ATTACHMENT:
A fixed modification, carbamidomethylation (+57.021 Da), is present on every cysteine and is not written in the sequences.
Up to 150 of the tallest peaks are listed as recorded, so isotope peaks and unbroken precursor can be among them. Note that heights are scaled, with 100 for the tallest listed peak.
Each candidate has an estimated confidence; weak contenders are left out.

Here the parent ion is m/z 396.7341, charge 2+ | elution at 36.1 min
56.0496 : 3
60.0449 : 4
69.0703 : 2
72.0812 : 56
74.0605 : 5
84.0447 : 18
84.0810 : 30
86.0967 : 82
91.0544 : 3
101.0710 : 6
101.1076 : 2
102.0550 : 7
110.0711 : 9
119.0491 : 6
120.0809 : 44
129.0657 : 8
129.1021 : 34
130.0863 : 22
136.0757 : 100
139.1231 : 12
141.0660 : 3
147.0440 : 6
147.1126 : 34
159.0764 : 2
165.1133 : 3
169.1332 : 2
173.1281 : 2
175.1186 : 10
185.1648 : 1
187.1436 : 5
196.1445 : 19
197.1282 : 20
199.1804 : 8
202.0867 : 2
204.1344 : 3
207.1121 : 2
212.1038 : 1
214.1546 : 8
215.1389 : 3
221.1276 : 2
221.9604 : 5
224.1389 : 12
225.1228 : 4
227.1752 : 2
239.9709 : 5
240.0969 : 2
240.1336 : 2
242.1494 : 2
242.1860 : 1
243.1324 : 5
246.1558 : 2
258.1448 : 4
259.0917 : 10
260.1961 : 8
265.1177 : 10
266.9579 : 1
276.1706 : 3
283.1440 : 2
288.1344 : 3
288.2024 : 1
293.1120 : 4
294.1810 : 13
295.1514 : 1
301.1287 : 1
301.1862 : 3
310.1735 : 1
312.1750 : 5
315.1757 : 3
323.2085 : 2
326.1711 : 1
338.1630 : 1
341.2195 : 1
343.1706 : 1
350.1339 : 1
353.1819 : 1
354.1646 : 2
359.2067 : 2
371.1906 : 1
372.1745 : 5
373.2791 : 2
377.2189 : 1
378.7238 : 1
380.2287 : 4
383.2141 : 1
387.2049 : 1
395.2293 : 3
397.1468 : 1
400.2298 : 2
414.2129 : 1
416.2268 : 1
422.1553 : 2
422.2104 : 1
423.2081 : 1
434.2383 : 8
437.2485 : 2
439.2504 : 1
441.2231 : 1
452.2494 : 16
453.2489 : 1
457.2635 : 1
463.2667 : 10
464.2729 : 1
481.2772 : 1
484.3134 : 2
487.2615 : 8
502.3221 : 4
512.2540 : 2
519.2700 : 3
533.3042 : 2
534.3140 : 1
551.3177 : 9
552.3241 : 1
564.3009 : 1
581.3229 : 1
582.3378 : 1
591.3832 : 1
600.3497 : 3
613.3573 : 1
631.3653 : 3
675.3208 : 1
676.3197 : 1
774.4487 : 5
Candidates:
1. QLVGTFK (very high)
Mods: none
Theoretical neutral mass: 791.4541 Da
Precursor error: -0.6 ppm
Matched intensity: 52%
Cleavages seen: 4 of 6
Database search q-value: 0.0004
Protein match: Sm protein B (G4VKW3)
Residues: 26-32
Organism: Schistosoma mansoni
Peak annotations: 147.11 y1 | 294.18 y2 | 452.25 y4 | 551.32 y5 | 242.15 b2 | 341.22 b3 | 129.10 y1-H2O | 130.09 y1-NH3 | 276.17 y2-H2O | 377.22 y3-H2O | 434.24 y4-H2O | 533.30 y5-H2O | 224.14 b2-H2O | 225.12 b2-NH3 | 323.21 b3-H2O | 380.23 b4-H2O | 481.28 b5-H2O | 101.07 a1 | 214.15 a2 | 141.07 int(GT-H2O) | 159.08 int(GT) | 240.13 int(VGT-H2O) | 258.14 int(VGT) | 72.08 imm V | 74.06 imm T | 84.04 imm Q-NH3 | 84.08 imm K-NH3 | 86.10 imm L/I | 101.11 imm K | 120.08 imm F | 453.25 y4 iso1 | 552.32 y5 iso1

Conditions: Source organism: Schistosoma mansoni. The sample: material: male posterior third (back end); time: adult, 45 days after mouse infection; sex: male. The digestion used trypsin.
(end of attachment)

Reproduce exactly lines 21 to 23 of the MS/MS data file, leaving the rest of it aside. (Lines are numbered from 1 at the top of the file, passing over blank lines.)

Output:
129.1021 : 34
130.0863 : 22
136.0757 : 100